Accelerating digital innovation for growth, impact, and transformation of large established organizations.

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Lead DIGIT Lab Academics: Professor Sarah Hartley &  Dr. Hugh Williamson

Digital transformations have the potential to create large-scale changes in working practices, knowledge systems, the economy and society, with major implications for people and the environment. Ensuring that digital transformations take place responsibly, for the benefit of society and nature in the present and the future, is a major challenge.

Responsible innovation is an approach that uses methods from the social sciences to understand different views on the value of and desirable directions for innovation and to facilitate innovation processes that reflect these views. Responsible innovation is grounded in a set of guiding principles: That innovation should anticipate future risks and challenges; that innovation processes should engage diverse stakeholders and the public; that innovators should be reflexive about the directions and purpose of their innovation throughout their work; and that they should be responsive to emerging challenges and the views of stakeholders.

The research team are exploring responsible approaches to digital transformation through several case studies in animal agriculture in the United Kingdom. Animal agriculture provides a challenging case for responsible innovation due to the diverse actors and areas that it affects, from farming stakeholders and the animals themselves to food systems, consumers and the environment.

Research Themes

Digital livestock technologies for agricultural challenges
Digital livestock technologies for agricultural challenges: Purpose, practicality and effects are key considerations
Research poster: see full PDF

Digital technologies in animal farming are presented as solutions to urgent challenges in post-Brexit British agricultural policy, including increasing productivity and climate change adaptation. Yet evidence suggests technological solutions to agricultural challenges will be less effective without stakeholder and public engagement in the technology development process. We conducted focus groups with expert stakeholders in British animal farming to explore their views on digital livestock technologies. This research indicates that stakeholders in agroecological farming feel excluded from digital technology development, while stakeholders’ support for digital technologies more broadly was dependent on the purpose, the practicality and the potential effects of the technology. We conclude that considering purpose, practicality and effects of technologies provides a guide for policymakers, researchers and technology developers to identify where additional stakeholder engagement is needed in the development process.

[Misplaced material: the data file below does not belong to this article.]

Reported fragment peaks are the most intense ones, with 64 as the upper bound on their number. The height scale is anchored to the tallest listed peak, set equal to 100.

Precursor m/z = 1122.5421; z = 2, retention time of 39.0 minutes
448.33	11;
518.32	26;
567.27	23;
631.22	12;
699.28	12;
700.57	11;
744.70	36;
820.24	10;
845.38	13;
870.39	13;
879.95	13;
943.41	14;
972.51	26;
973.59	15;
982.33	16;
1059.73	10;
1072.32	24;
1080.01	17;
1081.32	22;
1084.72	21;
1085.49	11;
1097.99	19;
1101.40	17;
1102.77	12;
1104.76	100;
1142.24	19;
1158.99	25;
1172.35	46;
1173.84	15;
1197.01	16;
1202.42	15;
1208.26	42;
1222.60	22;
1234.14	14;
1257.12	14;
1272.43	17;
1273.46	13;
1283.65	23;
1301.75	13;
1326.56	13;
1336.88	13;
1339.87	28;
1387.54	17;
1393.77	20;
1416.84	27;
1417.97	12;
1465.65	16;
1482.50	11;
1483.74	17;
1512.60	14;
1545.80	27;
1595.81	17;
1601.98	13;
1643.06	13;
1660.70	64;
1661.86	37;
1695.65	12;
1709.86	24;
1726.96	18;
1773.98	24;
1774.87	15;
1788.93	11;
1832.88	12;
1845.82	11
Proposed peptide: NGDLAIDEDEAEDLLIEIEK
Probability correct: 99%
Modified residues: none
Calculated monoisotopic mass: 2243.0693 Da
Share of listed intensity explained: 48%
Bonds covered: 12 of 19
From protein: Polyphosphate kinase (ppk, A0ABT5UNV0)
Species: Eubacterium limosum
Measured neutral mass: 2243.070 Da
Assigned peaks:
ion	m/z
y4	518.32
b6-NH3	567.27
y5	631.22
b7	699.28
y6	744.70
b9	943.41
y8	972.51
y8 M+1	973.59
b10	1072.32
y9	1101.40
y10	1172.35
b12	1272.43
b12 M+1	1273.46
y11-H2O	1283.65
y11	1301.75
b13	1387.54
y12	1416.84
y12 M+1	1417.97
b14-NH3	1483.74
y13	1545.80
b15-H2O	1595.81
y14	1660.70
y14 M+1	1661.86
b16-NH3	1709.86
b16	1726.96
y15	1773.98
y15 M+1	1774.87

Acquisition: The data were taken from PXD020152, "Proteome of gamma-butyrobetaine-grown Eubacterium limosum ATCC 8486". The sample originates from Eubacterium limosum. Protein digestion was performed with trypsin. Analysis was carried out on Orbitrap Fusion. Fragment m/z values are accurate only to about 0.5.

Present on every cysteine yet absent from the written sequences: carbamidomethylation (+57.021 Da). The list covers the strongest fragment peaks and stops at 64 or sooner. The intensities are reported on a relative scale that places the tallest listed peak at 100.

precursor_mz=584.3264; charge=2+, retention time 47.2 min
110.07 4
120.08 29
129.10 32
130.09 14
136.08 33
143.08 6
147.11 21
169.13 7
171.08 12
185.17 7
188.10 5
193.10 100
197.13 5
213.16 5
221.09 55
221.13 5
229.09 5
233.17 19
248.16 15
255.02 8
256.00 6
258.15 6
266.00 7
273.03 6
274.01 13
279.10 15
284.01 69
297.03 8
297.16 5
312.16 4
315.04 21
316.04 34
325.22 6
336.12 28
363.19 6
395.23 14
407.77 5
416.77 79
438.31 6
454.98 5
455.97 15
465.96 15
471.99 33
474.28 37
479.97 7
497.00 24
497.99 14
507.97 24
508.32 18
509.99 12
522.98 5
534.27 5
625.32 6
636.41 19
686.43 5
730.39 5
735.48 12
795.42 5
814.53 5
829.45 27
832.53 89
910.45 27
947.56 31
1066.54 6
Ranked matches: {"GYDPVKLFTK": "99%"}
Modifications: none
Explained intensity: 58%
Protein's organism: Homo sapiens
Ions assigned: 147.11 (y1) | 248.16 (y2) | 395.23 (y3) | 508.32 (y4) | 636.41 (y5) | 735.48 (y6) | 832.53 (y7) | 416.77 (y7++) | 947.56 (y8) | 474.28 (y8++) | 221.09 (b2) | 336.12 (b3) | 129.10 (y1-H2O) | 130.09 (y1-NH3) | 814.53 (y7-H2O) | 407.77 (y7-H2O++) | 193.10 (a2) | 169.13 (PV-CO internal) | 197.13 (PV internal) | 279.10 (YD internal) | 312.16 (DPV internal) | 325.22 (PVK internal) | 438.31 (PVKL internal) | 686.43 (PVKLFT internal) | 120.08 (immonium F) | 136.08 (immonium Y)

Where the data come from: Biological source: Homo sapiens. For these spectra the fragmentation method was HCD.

Images of Research submission: see full PDF

Livestock traceability systems in Britain and the European Union involving the allocation of unique lifetime identifiers to individual animals create new possibilities for integrating large quantities of data about animals’ health, management, productivity and movements. Yet there is currently little investigation into how such data should be used and governed, including whom it should benefit.

This project uses the case of sheep farming in Britain to ask: What visions do diverse actors in the sector have for data integration and governance, what issues, challenges and tensions arise from these visions? The research, currently in progress, draws on documentary analysis, focus groups and interviews with actors across the British sheep industry in order to identify principles for the responsible development of national livestock data systems that are inclusive and responsive to the needs of diverse communities.

This research has been included in the University of Exeter’s Images of Research competition 2024.

Research has indicated that agroecological approaches to farming – a sustainable approach to agriculture that applies ecological concepts and principles in farming such as organic farming, silvopasture and regenerative agriculture that are underpinned by commitments to food sovereignty and social justice – have been neglected by digital technology developers. In collaboration with the Non-Governmental Organisation, A Bigger Conversation, we organised a workshop at the University of Exeter in April 2024 to explore success stories of digital technologies in agroecology and investigate what future technology might be needed in this sector.

The aim of this project is to start a public conversation to shape the future of agri-technology so that it serves diverse approaches to agriculture, beyond industrialised farming.

Digital Animals film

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